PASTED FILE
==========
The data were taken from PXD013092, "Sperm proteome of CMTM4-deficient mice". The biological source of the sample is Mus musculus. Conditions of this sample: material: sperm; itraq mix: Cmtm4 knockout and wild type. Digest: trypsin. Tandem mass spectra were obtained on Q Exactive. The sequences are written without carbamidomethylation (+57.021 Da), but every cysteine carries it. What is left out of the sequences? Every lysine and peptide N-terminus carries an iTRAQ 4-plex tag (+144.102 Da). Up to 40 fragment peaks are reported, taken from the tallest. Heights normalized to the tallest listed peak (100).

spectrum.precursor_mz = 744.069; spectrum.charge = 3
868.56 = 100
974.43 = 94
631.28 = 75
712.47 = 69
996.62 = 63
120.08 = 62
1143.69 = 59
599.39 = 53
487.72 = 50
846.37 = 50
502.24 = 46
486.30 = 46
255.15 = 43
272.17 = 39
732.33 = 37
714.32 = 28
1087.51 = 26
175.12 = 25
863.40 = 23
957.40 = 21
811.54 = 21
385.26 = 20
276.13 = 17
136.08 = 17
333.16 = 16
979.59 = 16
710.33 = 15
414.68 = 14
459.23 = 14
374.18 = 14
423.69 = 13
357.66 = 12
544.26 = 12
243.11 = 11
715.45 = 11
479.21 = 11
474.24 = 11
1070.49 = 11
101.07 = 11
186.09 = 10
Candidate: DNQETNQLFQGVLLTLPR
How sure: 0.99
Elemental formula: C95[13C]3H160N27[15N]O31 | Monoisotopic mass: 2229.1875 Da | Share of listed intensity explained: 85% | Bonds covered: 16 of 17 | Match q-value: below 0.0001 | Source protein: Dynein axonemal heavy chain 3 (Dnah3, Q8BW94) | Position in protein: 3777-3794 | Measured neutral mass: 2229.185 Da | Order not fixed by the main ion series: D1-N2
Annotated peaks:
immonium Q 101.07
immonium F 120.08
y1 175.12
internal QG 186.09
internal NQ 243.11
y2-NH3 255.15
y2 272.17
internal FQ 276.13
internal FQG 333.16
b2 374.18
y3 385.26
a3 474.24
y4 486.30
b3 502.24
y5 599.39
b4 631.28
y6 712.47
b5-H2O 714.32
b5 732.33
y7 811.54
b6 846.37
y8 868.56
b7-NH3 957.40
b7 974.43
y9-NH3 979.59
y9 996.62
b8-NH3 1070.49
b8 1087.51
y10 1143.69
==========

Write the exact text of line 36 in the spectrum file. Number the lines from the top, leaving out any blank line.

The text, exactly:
243.11 = 11